Engineers have been chasing a form of AI that could drastically lower the energy required to do typical AI things like recognize words and images. This analog form of machine learning does one of the key mathematical operations of neural networks using the physics of a circuit instead of digital logic. But one of the main things limiting this approach is that deep learning’s training algorithm, back propagation, has to be done by GPUs or other separate digital systems.
Now University of Montreal AI expert Yoshua Bengio, his student Benjamin Scellier, and colleagues at startup Rain Neuromorphics have come up with way for analog AIs to train themselves. That method, called equilibrium propagation, could lead to continuously learning, low-power analog systems of a far greater computational ability than most in the industry now consider possible, according to Rain CTO Jack Kendall.
Analog circuits could save power in neural networks in part because they can efficiently perform a key calculation, called multiply and accumulate. That calculation multiplies values from inputs according to various weights, and then it sums all those values up. Two fundamental laws of electrical engineering can basically do that, too. Ohm’s Law multiplies voltage and conductance to give current, and Kirchoff’s Current Law sums the currents entering a point. By storing a neural network’s weights in resistive memory devices, such as memristors, multiply-and-accumulate can happen completely in analog, potentially reducing power consumption by orders of magnitude.
The reason analog AI systems can’t train themselves today has a lot to do with the variability of their components. Just like real neurons, those in analog neural networks don’t all behave exactly alike. To do back propagation with analog components, you must build two separate circuit pathways. One going forward to come up with an answer (called inferencing), the other going backward to do the learning so that the answer becomes more accurate. But because of the variability of analog components, the pathways don't match up.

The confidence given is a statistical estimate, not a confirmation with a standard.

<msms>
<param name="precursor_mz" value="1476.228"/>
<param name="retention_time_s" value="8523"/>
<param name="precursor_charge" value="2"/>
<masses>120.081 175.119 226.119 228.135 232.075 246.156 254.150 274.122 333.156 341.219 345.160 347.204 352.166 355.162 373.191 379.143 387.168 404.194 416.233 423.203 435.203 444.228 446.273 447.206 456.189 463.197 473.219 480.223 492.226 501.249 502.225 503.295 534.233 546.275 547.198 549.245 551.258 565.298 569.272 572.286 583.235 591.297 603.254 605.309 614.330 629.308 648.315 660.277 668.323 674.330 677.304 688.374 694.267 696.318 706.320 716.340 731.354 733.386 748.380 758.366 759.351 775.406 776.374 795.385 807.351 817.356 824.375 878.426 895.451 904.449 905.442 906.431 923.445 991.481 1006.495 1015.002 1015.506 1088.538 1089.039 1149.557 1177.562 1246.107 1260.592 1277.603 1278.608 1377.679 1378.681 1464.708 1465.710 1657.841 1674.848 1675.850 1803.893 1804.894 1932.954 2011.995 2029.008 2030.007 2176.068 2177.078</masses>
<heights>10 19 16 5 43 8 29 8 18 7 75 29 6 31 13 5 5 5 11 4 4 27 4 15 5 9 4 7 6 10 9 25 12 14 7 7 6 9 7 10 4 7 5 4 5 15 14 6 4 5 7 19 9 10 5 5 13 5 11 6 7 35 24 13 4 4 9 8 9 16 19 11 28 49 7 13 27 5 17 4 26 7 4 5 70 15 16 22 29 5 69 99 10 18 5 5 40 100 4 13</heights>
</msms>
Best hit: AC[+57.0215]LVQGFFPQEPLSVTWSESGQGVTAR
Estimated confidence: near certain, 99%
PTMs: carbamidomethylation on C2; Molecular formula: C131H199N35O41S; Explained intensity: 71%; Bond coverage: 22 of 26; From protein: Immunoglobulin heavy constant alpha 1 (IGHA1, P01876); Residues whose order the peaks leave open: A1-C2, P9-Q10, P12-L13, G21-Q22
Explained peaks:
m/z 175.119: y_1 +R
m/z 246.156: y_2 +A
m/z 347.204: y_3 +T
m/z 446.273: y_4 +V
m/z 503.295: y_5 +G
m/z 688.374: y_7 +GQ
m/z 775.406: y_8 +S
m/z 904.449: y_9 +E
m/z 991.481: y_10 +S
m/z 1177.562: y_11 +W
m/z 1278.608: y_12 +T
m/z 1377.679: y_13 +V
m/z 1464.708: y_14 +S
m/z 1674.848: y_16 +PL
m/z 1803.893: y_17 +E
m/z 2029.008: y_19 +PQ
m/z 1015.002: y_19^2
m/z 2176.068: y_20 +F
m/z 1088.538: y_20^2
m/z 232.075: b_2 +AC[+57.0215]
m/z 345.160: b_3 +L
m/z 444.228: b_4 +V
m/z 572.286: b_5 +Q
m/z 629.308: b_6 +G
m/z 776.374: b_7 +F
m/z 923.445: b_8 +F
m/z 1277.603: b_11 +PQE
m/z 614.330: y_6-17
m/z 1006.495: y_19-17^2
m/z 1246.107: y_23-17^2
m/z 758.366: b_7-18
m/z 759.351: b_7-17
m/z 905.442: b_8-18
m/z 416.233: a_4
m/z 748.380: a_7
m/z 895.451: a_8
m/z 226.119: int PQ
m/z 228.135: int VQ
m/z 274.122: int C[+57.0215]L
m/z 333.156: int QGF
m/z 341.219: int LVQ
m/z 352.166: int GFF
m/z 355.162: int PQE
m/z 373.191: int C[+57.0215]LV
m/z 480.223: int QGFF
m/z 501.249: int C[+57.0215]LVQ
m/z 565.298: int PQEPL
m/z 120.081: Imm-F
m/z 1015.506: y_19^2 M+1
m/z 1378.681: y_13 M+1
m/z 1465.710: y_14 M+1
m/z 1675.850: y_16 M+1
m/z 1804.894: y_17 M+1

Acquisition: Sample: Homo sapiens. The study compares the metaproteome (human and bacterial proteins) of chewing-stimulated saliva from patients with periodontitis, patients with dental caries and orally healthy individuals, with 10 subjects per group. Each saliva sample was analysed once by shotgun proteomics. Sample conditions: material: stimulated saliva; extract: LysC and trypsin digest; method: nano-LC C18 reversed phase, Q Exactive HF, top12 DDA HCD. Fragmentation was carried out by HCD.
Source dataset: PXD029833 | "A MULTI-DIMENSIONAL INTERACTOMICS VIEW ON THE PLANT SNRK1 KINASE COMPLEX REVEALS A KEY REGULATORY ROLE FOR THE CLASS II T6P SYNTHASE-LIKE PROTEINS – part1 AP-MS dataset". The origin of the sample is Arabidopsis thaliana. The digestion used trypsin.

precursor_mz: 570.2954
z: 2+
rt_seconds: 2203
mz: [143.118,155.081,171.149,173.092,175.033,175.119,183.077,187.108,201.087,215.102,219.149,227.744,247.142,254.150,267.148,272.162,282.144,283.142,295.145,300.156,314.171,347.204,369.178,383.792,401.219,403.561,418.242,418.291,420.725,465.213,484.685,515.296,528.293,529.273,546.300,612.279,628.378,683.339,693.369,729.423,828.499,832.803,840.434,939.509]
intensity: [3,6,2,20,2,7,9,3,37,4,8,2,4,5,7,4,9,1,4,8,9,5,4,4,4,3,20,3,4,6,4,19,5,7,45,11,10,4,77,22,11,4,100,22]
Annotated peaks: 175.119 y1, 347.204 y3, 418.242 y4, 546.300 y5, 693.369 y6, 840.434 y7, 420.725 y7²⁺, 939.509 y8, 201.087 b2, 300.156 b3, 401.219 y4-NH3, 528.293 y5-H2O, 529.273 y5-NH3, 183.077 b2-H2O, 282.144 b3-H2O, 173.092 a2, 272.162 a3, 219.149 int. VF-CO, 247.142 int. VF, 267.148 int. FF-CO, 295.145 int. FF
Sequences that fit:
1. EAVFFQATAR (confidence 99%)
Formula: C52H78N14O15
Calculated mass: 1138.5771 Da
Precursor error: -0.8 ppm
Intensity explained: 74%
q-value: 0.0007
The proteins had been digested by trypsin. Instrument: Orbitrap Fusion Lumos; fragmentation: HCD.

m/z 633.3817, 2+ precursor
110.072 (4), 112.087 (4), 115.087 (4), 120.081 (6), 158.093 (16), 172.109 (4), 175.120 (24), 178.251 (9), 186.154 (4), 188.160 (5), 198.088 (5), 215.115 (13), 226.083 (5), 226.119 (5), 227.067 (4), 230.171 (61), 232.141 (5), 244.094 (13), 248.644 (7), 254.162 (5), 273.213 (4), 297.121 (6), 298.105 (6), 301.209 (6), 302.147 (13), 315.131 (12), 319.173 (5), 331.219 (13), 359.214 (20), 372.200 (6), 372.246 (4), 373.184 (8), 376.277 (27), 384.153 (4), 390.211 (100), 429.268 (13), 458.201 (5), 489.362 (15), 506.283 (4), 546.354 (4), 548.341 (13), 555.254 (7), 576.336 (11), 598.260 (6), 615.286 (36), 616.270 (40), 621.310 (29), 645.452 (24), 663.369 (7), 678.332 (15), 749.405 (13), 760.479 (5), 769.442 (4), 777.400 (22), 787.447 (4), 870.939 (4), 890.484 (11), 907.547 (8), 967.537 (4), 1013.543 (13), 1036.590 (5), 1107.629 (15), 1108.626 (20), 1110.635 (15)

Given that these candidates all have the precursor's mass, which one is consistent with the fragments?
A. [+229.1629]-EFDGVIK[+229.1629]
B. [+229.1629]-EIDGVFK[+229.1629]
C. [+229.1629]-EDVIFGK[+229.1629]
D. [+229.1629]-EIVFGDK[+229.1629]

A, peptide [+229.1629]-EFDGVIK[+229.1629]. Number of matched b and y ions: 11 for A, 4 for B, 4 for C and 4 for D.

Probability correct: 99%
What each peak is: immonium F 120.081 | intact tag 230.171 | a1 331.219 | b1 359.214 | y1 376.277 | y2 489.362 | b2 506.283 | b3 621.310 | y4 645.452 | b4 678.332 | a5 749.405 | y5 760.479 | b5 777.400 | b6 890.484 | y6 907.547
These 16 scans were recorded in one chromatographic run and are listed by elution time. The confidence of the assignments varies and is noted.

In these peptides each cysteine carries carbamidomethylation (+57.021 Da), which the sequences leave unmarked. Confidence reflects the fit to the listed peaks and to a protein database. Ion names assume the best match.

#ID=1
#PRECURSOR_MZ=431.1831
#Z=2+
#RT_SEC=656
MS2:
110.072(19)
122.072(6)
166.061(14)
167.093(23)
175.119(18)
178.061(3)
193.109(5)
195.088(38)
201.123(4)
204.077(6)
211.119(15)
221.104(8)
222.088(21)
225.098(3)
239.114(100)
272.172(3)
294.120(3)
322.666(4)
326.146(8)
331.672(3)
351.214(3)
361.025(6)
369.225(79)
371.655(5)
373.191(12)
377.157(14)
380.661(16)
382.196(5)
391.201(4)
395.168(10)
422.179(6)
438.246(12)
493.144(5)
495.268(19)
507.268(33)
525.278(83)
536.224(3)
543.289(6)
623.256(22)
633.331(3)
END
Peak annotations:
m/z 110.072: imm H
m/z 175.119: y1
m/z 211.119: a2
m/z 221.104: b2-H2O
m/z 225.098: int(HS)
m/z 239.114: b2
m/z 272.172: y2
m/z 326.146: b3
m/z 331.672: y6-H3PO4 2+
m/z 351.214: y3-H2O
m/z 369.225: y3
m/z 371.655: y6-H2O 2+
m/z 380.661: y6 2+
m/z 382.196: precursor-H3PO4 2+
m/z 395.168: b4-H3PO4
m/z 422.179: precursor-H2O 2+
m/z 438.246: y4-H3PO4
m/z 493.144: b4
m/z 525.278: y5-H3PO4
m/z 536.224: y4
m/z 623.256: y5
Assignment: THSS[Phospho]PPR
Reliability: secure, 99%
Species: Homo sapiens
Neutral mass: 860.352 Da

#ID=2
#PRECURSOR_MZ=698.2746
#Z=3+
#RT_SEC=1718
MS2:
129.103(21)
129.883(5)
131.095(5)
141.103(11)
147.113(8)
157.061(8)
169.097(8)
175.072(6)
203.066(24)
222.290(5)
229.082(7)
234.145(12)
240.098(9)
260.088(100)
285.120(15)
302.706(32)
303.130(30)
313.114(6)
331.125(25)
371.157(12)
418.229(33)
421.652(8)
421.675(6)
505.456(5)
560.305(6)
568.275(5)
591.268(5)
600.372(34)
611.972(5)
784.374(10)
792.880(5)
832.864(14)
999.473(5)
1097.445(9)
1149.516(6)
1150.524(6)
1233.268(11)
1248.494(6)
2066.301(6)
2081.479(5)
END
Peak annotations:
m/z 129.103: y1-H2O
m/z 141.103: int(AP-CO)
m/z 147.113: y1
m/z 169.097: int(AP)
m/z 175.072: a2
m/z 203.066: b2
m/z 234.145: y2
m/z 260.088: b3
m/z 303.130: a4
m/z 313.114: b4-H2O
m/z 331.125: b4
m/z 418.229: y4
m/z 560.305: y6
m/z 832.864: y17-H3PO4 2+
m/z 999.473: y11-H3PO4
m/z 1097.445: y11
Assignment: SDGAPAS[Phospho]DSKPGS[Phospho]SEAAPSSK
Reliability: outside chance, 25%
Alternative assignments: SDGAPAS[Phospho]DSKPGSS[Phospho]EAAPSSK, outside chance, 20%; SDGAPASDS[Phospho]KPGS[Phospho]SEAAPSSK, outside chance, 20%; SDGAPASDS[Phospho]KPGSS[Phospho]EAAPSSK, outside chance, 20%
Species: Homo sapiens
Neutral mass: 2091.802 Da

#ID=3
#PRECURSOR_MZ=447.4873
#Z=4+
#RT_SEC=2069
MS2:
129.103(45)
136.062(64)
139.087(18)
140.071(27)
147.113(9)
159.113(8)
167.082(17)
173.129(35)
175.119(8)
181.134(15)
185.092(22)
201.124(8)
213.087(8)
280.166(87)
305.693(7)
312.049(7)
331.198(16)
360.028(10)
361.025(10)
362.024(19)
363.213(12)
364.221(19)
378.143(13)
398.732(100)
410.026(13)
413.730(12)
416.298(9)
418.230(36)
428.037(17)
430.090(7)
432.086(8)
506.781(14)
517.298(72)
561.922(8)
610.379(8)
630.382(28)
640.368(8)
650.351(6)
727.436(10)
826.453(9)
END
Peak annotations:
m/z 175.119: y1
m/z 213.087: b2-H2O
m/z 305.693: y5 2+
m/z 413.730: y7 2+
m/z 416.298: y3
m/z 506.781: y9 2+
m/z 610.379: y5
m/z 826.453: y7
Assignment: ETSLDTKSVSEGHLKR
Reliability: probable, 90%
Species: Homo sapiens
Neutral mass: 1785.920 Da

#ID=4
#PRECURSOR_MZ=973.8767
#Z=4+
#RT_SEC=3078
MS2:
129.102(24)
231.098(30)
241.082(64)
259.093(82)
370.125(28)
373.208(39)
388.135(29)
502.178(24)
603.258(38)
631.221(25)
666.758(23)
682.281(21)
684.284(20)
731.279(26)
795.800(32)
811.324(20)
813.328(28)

“You end up accumulating error as you go backwards through the network,” says Bengio. To compensate, a network would need lots of power-hungry analog-to-digital and digital-to-analog circuits, defeating the point of going analog.
Equilibrium propagation allows learning and inferencing to happen on the same network, partly by adjusting the behavior of the network as a whole. “What [equilibrium propagation] allows us to do is to say how we should modify each of these devices so that the overall circuit performs the right thing,” he says. “We turn the physical computation that is happening in the analog devices directly to our advantage.”
Right now, equilibrium propagation is only working in simulation. But Rain plans to have a hardware proof-of-principle in late 2021, according to CEO and cofounder Gordon Wilson. “We are really trying to fundamentally reimagine the hardware computational substrate for artificial intelligence, find the right clues from the brain, and use those to inform the design of this,” he says. The result could be what they call end-to-end analog AI systems that capable of running sophisticated robots or even playing a role in data centers. Both of those are currently considered beyond the capabilities of analog AI, which is now focused only on adding inferencing abilities to sensors and other low-power “edge” devices, while leaving the learning to GPUs.
Samuel K. Moore is the senior editor at IEEE Spectrum in charge of semiconductors coverage in the magazine and on the website. He began at Spectrum in 2000 and has written about a range of topics including strange semiconductors, stimulators for psychiatric treatment, and the robotization of biotechnology. An IEEE member, he has a bachelor’s degree in biomedical engineering from Brown University and a master’s degree in journalism from New York University.